Type: Mutant inbred rat
Colour and related genotype: albino rat - a/a, Tyrc/Tyrc, h/h MHC: RT1u (Stephenson et al., 1985), contradiction: RT1w (Hashim et al., 1991)
Origin: Institut Pasteur (Lille, France) - 2008
Breeding: Difficult to rear, mating scheme: homozygous ♂ x heterozygous ♀
Description of our model
In 1970, Bazin and Beckers started breeding LOU rats from a possible Wistar colony origin kept at the University of Louvain in Belgium. From 28 parallel sub-lines LOU/C was selected for its high incidence of plasmacytomas and LOU/M for its low incidence of plasmacytomas.
In 1953, rats with the nude phenotype first appeared in an outbred hooded rat colony at the Rowett Research Institute in Aberdeen, Scotland.
No steps were undertaken to maintain the mutation. Because the phenotype reappeared in the 1970s in the same outbred colony (May et al., 1977; Festing et al., 1978), researchers concluded that the mutation was retained within the colony at a rather low allele frequency.
The autosomal recessive mutation is written rnu for rowett nude. The Institut Pasteur Lille (IPL) acquired it with the collaboration of M. Capron with M. BAZIN (1977). In 1993, the IPL decided to transfer the Nu mutation to a Lou/M rat background by successive back crosses.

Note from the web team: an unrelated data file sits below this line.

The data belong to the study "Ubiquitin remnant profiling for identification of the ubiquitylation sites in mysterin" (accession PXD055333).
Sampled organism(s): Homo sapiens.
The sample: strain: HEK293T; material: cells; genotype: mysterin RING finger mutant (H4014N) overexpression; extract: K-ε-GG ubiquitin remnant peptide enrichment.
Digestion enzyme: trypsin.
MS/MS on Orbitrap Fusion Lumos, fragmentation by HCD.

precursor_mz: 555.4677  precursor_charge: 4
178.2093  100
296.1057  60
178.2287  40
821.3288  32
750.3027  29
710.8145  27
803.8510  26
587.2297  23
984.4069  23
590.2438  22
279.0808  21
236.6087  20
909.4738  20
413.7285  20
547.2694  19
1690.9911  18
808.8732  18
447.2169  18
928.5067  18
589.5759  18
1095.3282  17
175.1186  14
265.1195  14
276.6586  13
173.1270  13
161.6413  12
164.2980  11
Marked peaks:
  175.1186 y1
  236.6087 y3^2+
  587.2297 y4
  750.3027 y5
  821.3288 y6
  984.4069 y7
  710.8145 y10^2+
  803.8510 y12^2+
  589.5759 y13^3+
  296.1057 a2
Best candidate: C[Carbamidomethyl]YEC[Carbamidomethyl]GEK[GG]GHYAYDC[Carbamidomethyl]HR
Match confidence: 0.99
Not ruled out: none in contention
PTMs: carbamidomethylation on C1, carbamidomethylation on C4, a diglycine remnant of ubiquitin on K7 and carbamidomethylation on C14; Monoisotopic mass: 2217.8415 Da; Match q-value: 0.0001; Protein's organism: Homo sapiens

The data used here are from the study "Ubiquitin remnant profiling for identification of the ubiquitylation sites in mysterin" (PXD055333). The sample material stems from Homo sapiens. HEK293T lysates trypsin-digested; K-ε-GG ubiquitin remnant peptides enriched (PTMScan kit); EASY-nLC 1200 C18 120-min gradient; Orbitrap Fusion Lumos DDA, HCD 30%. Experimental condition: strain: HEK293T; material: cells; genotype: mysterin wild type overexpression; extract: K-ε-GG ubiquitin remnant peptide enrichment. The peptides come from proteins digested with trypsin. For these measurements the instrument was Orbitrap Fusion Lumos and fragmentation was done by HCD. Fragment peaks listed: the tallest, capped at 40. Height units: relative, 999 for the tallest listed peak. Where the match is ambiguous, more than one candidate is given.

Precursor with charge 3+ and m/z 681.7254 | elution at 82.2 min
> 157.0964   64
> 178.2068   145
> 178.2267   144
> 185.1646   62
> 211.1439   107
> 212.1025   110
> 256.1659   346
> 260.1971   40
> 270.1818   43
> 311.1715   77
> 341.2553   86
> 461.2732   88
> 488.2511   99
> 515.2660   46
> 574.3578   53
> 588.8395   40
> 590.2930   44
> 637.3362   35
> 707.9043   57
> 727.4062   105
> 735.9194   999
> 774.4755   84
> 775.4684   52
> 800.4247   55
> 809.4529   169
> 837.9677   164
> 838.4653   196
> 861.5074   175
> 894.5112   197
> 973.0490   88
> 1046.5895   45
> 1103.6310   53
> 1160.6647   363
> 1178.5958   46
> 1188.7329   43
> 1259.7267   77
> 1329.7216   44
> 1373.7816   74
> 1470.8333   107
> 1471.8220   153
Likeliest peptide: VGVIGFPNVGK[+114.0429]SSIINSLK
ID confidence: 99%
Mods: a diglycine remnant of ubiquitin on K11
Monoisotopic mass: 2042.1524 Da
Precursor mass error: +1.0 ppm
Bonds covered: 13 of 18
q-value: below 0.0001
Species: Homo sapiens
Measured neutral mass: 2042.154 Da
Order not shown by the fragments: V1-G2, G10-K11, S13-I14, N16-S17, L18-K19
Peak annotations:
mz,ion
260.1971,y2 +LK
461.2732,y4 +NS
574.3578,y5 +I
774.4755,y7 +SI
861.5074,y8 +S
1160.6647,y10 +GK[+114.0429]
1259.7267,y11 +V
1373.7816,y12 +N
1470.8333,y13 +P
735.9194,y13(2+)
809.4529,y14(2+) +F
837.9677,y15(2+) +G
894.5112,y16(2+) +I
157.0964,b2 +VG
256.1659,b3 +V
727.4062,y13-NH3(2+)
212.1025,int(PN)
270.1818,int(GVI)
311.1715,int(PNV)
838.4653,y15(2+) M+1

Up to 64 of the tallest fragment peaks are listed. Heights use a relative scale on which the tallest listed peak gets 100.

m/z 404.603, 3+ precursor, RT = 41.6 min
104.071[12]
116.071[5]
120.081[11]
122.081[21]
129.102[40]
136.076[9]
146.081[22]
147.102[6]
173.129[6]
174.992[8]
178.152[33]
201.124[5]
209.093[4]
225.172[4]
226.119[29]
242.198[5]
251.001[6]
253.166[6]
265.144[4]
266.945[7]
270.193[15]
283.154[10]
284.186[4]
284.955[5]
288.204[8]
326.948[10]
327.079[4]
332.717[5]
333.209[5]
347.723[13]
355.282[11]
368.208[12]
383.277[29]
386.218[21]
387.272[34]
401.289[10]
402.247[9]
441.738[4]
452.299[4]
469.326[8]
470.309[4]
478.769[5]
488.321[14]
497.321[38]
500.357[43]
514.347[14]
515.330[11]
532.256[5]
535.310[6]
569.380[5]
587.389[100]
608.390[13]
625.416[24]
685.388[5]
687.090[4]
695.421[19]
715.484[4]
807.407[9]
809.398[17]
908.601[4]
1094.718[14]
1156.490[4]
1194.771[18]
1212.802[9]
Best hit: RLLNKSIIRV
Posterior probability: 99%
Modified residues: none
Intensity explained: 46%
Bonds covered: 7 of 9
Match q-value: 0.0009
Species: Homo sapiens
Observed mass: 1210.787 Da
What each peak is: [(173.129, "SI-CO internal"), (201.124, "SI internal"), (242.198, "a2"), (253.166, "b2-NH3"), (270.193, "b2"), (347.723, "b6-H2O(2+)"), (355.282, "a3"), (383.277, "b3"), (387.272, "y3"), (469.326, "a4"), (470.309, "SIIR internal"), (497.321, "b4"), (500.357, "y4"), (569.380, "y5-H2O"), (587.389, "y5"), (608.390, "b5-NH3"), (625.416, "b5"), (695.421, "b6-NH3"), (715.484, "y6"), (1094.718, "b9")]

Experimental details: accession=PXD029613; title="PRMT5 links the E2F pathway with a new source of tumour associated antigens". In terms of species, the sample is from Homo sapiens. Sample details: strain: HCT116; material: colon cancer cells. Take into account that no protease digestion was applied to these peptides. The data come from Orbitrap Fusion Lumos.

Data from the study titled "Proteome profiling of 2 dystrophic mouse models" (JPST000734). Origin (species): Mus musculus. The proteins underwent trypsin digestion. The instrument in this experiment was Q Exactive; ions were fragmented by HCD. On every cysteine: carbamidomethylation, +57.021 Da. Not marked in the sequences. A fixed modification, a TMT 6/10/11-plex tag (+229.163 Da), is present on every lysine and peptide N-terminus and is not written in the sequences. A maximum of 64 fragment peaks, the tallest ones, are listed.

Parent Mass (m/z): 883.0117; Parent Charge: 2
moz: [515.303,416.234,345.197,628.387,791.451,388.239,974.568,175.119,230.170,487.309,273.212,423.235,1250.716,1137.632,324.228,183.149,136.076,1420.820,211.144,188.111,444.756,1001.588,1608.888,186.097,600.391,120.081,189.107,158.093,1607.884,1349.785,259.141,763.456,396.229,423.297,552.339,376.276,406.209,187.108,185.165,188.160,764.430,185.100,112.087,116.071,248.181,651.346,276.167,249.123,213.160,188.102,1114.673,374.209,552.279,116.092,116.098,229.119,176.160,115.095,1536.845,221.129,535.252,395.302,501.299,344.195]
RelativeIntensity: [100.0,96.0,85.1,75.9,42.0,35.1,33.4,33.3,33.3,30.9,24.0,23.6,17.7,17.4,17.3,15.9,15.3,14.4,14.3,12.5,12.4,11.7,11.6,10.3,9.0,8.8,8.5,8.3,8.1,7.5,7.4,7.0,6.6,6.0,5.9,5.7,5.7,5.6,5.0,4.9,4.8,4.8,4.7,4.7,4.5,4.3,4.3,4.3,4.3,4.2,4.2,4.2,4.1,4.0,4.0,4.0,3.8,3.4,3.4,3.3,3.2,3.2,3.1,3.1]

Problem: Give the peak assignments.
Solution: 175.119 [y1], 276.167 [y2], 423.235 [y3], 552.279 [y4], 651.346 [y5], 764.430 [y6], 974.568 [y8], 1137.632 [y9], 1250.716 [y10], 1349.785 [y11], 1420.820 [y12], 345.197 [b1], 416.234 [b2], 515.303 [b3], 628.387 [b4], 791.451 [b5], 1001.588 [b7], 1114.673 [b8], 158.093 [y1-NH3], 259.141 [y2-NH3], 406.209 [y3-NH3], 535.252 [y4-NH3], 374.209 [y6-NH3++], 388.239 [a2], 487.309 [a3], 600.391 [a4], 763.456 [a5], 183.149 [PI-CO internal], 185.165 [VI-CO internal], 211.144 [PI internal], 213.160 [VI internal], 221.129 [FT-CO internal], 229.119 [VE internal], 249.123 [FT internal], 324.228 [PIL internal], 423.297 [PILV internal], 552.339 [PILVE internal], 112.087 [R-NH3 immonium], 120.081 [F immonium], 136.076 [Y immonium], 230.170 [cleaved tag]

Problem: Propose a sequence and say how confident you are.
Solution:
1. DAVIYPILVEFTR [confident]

This spontaneous rnu mutation is an autosomal recessive one and arises in the Foxn1 (forkhead box N1) gene (chromosome 10). It encodes for the transcription factor Foxn1 (also called Whn, winged-helix-nude). It regulates the expression of the keratin gene and the growth and differentiation of T cells .
The rnu mutation is associated with hairlessness and thymic aplasia:
- Phenotypically hairless (sparse hair growth possible), the Foxn1rnu/Foxn1rnu rat usually shows some short and thin hairs. Hair follicles are normal at birth, but keratinization, which normally occurs in the middle third of the follicle, is faulty and the hairs do not erupt. Epidermal keratinization is also faulty.
- Immunologically, the main feature of the nude mutation is congenital aplasia of the thymus, which is only present in a rudimentary form without any lymphocyte population (Fossum et al., 1980; Vos et al., 1980). There is no T cells but B cells remain functional.